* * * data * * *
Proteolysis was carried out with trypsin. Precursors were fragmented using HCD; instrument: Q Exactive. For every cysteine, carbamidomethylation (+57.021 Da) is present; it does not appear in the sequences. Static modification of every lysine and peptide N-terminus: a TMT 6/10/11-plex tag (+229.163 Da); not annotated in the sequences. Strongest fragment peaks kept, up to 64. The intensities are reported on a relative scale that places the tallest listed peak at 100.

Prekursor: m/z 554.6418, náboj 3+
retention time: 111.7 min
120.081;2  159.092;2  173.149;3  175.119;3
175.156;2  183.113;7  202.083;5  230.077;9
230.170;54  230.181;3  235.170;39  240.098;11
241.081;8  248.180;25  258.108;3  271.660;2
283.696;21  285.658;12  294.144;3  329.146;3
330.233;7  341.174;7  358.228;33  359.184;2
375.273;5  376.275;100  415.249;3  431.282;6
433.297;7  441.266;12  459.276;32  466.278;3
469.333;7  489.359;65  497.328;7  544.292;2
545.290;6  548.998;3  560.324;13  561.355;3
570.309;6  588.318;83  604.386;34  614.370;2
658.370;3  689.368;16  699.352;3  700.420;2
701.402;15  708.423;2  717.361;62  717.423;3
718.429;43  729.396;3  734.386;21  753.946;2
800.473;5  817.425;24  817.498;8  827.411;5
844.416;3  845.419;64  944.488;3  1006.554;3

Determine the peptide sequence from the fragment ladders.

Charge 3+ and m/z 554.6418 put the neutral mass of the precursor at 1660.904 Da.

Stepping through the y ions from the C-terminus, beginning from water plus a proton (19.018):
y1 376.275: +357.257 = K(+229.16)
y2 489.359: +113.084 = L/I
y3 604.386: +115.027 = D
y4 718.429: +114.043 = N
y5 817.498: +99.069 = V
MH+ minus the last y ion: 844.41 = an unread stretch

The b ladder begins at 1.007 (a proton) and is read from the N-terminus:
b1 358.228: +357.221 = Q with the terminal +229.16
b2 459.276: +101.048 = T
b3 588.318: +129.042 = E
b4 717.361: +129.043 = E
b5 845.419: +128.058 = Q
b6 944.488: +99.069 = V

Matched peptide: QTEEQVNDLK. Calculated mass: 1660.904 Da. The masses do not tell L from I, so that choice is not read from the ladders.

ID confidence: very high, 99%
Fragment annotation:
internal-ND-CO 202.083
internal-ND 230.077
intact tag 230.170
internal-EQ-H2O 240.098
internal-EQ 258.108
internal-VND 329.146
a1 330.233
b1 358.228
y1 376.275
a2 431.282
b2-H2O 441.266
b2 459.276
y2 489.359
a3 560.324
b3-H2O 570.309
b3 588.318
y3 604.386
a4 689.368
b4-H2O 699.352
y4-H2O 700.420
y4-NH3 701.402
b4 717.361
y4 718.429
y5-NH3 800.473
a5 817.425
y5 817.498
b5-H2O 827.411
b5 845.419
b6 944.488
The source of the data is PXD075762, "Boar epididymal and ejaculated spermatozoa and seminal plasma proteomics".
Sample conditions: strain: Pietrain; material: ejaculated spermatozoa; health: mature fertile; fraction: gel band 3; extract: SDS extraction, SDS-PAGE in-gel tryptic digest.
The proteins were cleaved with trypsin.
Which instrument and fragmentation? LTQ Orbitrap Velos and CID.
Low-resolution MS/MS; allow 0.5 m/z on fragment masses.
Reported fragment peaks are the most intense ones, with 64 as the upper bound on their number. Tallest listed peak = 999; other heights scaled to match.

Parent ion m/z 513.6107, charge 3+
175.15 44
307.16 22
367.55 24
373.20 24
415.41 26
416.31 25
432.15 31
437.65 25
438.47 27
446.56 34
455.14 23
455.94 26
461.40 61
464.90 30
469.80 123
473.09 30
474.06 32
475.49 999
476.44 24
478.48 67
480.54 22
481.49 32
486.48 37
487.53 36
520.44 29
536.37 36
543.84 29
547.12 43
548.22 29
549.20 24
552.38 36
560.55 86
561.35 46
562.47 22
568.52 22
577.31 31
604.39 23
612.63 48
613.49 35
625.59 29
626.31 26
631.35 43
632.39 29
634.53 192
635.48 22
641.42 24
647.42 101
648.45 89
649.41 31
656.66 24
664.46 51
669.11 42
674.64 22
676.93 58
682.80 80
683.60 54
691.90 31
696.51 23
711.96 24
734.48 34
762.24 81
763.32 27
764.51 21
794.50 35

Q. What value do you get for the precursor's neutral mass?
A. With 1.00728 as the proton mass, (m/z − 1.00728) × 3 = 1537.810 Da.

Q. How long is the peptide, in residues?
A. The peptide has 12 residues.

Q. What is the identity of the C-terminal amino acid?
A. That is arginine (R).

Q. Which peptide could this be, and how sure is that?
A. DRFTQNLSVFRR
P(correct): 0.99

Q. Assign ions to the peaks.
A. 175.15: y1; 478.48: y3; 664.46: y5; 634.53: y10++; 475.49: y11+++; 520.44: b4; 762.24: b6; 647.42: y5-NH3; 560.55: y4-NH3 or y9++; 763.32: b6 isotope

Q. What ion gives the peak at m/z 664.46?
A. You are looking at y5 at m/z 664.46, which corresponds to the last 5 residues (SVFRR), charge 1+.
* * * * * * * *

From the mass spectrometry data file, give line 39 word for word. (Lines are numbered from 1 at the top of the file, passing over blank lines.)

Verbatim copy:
internal-ND-CO 202.083